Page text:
Braddick recounts the organised, disciplined and popular assertions of traditional common rights - throwing down enclosures in forests and fens, tearing up hedges, and breaking open the Earl of Middlesex's deer park and killing his deer. Tactically astute, people gathered in groups of two, thus evading the legal definition of a riot.

More and more people became active citizens. People fought for the idea that "All power is originally and essentially in the whole body of the people of this Nation."

As Braddick writes, "What was really new and radical ... was that fundamental questions were being debated before a public audience." It was `a decade of intense debate and spectacular intellectual creativity ... the beginnings of a passage from the world of reformation to the world of enlightenment'.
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10 of 13 people found the following review helpful
4.0 out of 5 stars An excellent history of the English civil wars., 16 May 2010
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This review is from: God's Fury, England's Fire: A New History of the English Civil Wars (Paperback)
The civil war is a period of English (and in a wider sense, British) history that I was unfamiliar with. I have to confess that what prompted me to look into it was pre-ordering the excellent New Model Army. SF and completely different, but it reminded me about Cromwell.

If you wish to know about the Civil wars and their wider influence on both English history and the history of the surrounding kingdoms of Ireland and Scotland this is a fantastic, comprehensive survey of the times. It also works well to show that the roots of the enlightenment were in the reformation period.

It covers both the political wrangling in court and parliament and the arts of propaganda. Fascinating to see what an influence this could have on the shape of a conflict. Naturally ideas wouldn't spread as fast as they do now, but the printing press and rabble-rousing pamphlets had a great influence on the conflict. Fascinating.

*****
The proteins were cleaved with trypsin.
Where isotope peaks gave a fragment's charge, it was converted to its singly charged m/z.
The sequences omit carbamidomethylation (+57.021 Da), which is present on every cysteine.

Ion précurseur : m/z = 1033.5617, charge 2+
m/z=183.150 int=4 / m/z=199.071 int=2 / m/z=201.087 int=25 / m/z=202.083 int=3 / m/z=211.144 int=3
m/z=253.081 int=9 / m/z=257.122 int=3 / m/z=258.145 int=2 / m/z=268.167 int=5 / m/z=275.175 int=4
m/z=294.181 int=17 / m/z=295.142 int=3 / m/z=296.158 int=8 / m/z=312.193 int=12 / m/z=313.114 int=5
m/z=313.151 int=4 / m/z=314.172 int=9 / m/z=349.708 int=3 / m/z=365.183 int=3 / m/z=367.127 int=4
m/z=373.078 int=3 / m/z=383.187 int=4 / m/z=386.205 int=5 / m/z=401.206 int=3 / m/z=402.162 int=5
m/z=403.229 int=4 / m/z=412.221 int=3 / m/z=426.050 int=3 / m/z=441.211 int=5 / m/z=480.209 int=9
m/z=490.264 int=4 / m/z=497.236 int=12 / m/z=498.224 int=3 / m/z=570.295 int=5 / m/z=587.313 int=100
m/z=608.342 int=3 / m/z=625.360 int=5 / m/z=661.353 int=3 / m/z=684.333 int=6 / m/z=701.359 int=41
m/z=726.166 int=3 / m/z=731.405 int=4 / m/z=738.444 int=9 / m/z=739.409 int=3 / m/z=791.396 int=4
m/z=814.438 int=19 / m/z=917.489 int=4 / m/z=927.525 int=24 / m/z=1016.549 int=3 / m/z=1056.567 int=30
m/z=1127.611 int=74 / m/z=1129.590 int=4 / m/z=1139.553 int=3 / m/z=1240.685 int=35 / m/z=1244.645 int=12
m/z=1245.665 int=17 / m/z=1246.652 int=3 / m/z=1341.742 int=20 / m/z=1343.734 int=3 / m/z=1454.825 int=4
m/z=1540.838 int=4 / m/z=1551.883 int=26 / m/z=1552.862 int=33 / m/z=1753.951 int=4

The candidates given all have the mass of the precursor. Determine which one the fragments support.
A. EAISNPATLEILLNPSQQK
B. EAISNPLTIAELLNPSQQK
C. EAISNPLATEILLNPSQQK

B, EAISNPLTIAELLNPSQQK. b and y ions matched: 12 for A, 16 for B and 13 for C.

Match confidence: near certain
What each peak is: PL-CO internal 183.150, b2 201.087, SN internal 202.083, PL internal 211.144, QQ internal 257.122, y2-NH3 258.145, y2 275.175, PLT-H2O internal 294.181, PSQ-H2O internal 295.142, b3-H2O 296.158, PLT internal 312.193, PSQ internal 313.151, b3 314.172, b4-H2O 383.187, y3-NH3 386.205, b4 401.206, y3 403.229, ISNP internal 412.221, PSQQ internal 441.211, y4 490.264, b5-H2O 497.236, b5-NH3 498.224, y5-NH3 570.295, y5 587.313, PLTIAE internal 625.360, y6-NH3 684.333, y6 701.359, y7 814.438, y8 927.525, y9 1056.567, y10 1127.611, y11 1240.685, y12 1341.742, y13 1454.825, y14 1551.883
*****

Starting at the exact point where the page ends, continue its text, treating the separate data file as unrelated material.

As such a densely packed survey of English history the details help to make it. Though a published work, undoubtedly for the general reader, it would be easy for this book to be a dry tome which failed in the task of introducing a subject to the lay reader. However, one of the things that helps to make it is the incidental details. For example, the Spanish not becoming involved in some of the conflicts because they complained that British bakeries didn't have the correct ovens to supply the bread that their troops would require. This is then followed by officials rushing about trying to source them, though this was an obvious brush off. Or the idea that book-burning wasn't hated by everyone - there was some evidence that publishers were happy as it led to increased sales. These details aren't in themselves essential, but I think they add to the narrative.

An excellent, dense (in a good way) survey of an important time in English history. As noted - it is dense - and I suppose that it could be written in a slightly more accessible way. However, I think a lot could be lost if you tried to simplify it.

Excellent and recommended.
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4 of 6 people found the following review helpful
5.0 out of 5 stars Remarkable, 15 Dec 2010
By 
John Dexter - See all my reviews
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This review is from: God's Fury, England's Fire: A New History of the English Civil Wars (Paperback)
This remarkable book examines the socio-religious and political landscapes of England during the 1640s, synthesizing the diverse and complex social elements of the time into an accessible history and coherent narrative of the English Civil Wars. It is unarguably a comprehensive, insightful, and authoritative treatise on one of the defining periods of English history.

Throughout, Braddick's stance is refreshingly impartial and he eschews the normal polarization and finger pointing usually associated with historical accounts of the period. Nonetheless, this neutral style does not preclude some incisive analysis of the belligerents' actions nor prevent some perceptive commentary on individual contributions to conflict escalation. However, this account is not simply restricted to the main protagonists and Braddick's skilful incorporation of personal histories and parochial interests in order to illuminate the greater context ensures that the wider social impact of the conflicts is properly addressed. Herein is an important point: this is not a military history, it is a socio-political history, and it is far more instructive as a result.

If there can be any criticism of this work it must be confined to comments regarding Braddick's style. Like many academics, Braddick has a proclivity for wordiness and this can result, at times, in the text being a little cumbersome. Exacerbating this tendency for verbiage is Braddick's habit of including (sometimes large) tracts from pamphlets and publications of the period, resulting in an esoteric mix of archaic and modern English that can grate on the uninitiated. Those unfamiliar with the language of seventeenth century England may find that a significant commitment is required in order to garner a full appreciation of the text. However, these grievances are petty, no more than niggles really, and certainly not worthy of the title, complaint!